When couples divorce, courts may require one spouse to make monetary support payments to the other spouse. These payments are known spousal support payments, or alimony payments. The amount of alimony can either be agreed to by the spouses, or can be decided by a court. Each state has its own laws that govern how alimony payments are set.
Courts may determine alimony payments when issuing a divorce decree. Alimony payments provide a steady source of income to a spouse who either does not earn wages, or earns less wages than the other spouse. Alimony is ordered to ensure any unfair economic effects of divorce are minimized.
A family court determines which spouse must make alimony payments. This court also determines the frequency (i.e., weekly, monthly) of these payments, and how long the payments are to be made. Alimony, unlike child support in a number of states, is not set using a formula. Instead, when a court sets alimony payments, the court may look at a variety of factors.
These factors include:
- The financial condition of each spouse;
- Each spouse’s “earning capacity.” Earning capacity is the amount of earnings a spouse is expected to make based upon that spouse’s education level, special skills, or training. Courts look at several factors when determining earning capacity. Courts look at whether the spouse’s skills are “marketable” (i.e., whether there is a job market for them);
- In addition, a court looks at whether a spouse’s earning potential was limited or impaired during the marriage. If, for example, a spouse, instead of pursuing a degree, performed domestic or child-raising duties, or was ill or disabled, courts will consider that limitation as well;
- The couple’s “standard of living” while the spouses were married to each other. “Standard of living” is the lifestyle the spouses, when married, were used to. When a court looks at this factor, it examines the monthly expenses incurred by the couple from activities such as vacations, recreation, shopping, and so forth. The court determines whether requiring alimony payments to cover these expenses is “reasonable.”;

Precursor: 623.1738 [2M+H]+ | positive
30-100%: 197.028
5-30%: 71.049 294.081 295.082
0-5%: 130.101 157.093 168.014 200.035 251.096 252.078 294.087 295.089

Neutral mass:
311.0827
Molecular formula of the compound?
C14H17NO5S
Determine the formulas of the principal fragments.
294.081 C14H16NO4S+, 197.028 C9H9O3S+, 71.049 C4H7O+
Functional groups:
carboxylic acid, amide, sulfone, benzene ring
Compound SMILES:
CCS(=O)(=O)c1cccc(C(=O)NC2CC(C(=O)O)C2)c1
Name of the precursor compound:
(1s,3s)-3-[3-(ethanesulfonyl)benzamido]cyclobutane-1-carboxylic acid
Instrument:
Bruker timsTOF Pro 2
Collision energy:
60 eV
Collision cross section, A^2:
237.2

- For example, a spouse who received a new car every year as part of the marriage, may request that the alimony to be given to them, take such payments into account (i.e, that a court order the other spouse to make payments to allow that spouse to maintain the new-car-every-year lifestyle). When evaluating “standard of living” concerns, courts focus on whether the spouse requesting money to maintain what they enjoyed during the marriage is “reasonable.”;
- In evaluating “reasonableness,” a court may look at the current income of the spouse who will be paying the alimony. The court is more likely to award alimony that maintains a standard of living when the paying spouse is a high-income earner and can afford the payments;
- How long the spouses were married;
- Whether the spouse who is to pay alimony, is able to make the payments, while still being capable of supporting themselves;
- The physical and mental health of each of the spouses;
- Whether one spouse contributed to the other spouse’s obtaining an educational degree; and
- Whether either or both spouses committed marital misconduct (such as adultery or bigamy) while married. “Fault” is generally no longer required to obtain a divorce. However, alimony courts courts may a court may look at whether one spouse was at “fault” in bringing the marriage to an end.
A court may hold a non-paying spouse in contempt of court. Contempt of court subjects that person to fines and possibly jail time.
The law does not favor permanent alimony payments. Instead, courts order alimony only for the amount of time for the receiving spouse to become self-sufficient (able to provide for themselves without spousal support).
In many cases, a divorce decree provides for a date by which alimony payments are to end. In other cases, the decree does not contain a date. In these latter instances, payments will continue until a court orders them to stop.
Even if the spouse paying alimony dies, a court may order alimony to continue. In these cases, the alimony money comes from the deceased spouse’s estate, or proceeds from insurance policies such as life insurance policies.
A court may terminate alimony payments early if the reason for the payments no longer exists. If the spouse receiving the payments remarries, or that spouse’s income increases, a court may find alimony payments are no longer necessary.
If you are seeking alimony payments, making them, or wish to have alimony support payments modified because of change in financial circumstances, you should consult with a family law attorney. An experienced family law attorney near you can advise you of your rights. Your lawyer can also represent you in court during hearings.